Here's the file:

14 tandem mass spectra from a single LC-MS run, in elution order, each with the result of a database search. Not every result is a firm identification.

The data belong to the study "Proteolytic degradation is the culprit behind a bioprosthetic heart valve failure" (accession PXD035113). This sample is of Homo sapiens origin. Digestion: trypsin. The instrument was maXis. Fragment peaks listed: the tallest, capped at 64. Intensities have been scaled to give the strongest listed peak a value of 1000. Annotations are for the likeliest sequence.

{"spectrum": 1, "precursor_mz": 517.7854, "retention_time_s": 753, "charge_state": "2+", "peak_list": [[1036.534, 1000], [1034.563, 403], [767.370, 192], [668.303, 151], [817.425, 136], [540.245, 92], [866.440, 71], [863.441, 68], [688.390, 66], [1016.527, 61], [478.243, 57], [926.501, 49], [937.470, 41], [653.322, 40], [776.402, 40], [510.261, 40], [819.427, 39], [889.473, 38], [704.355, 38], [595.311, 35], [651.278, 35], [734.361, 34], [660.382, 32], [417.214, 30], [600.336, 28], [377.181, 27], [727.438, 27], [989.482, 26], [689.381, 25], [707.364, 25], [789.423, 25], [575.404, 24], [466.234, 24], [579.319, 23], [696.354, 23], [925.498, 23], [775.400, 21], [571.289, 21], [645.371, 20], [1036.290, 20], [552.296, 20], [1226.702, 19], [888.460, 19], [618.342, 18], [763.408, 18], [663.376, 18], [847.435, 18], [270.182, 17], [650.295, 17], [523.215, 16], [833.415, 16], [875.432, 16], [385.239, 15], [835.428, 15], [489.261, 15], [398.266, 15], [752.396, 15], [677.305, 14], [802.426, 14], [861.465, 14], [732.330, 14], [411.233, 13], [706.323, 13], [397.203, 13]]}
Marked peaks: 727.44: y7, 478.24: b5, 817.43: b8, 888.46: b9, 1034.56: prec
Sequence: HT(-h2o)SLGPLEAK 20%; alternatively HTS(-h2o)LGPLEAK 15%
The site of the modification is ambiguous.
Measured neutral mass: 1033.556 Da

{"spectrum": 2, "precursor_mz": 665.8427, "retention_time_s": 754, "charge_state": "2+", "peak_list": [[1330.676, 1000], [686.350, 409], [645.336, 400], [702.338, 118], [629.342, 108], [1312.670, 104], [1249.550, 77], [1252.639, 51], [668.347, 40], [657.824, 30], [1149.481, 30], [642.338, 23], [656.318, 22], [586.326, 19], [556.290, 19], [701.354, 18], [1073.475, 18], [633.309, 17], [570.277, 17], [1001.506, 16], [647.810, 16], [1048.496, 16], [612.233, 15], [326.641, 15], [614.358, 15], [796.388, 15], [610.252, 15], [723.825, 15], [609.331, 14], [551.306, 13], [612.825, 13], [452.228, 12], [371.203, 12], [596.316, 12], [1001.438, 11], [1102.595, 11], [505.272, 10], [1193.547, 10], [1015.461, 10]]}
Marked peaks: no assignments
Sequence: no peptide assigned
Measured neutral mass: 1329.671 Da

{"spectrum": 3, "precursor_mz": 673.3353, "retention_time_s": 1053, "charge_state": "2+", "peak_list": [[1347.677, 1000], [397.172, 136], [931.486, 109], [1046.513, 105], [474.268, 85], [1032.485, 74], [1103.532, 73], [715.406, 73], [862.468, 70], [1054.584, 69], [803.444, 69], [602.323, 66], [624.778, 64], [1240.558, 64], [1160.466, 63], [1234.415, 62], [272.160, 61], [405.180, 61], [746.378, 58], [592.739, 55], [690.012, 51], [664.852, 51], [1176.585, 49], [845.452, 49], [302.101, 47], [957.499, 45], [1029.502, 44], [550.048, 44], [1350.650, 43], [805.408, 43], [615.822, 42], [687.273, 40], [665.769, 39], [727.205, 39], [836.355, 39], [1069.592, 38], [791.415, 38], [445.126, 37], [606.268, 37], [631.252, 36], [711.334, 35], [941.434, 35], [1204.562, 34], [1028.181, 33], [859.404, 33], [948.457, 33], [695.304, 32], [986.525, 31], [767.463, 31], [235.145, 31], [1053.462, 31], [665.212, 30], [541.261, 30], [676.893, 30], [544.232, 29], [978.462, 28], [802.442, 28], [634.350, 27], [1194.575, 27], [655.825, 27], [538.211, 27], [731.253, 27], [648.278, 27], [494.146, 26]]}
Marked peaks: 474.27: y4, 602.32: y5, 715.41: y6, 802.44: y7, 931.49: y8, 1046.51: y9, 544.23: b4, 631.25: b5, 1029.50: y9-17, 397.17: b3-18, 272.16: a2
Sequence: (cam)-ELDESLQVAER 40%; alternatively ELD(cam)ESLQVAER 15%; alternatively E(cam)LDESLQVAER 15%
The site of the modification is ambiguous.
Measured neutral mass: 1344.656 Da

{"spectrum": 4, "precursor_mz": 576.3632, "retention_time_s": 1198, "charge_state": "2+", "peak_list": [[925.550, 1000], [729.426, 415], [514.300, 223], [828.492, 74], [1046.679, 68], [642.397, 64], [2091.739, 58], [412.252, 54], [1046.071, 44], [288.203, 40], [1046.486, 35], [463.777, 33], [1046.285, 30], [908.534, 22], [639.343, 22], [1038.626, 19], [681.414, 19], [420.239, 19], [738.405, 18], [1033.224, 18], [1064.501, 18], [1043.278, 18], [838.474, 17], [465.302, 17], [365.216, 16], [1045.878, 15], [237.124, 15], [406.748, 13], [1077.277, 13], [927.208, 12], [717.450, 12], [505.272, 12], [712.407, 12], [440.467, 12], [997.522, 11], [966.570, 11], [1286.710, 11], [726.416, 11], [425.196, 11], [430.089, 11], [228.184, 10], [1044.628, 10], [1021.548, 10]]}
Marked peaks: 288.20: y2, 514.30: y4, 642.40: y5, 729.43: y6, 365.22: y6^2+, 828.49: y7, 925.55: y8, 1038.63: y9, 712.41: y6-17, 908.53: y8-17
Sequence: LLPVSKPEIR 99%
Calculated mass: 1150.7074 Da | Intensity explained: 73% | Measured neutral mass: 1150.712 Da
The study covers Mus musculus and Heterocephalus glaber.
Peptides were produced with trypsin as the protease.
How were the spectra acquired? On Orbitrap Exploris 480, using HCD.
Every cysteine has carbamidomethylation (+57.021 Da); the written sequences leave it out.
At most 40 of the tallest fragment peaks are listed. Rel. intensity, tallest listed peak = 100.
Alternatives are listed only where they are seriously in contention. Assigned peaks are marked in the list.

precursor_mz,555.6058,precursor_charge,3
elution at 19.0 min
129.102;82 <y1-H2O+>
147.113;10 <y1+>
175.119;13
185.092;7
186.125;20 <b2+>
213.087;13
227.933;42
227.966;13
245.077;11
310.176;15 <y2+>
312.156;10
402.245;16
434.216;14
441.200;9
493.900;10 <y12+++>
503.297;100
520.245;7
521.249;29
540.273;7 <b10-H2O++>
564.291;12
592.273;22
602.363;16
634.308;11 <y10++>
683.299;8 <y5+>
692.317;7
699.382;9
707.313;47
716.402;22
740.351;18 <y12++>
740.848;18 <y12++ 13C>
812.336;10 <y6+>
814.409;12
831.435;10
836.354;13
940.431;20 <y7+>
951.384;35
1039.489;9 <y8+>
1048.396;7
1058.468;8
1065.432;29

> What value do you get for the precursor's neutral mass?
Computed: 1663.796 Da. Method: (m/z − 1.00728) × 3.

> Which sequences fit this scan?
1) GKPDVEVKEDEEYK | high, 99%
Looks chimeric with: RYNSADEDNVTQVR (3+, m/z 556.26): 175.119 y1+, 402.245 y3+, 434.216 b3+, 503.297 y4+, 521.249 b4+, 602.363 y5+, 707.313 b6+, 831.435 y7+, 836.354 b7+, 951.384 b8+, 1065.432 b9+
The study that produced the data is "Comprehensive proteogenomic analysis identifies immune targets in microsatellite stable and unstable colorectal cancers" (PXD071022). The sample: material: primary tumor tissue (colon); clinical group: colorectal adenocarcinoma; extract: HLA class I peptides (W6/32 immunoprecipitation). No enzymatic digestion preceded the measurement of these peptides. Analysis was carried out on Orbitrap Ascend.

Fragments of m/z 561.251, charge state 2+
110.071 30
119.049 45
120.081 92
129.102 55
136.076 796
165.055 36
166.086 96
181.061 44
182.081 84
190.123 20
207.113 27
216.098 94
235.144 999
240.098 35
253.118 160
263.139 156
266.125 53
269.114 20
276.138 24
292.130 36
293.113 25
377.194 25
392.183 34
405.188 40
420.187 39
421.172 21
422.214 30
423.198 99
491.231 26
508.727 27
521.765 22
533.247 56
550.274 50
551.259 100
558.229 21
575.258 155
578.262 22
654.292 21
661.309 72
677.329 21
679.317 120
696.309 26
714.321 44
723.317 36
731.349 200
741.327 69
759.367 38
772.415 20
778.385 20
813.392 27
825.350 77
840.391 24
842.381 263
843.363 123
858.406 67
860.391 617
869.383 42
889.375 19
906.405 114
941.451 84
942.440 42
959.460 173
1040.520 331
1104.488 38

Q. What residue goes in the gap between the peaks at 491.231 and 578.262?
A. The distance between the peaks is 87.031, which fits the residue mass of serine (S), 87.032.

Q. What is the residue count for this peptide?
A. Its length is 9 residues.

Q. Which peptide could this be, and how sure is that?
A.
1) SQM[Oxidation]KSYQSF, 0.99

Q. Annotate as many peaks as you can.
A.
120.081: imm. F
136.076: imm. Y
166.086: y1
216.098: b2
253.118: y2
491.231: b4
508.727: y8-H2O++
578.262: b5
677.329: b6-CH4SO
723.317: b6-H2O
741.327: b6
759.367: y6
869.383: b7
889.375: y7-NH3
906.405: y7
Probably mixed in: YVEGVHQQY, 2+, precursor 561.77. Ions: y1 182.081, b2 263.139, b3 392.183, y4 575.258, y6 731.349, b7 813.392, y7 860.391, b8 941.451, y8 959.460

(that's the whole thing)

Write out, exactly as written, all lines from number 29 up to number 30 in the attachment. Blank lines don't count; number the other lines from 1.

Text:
129.102;82 <y1-H2O+>
147.113;10 <y1+>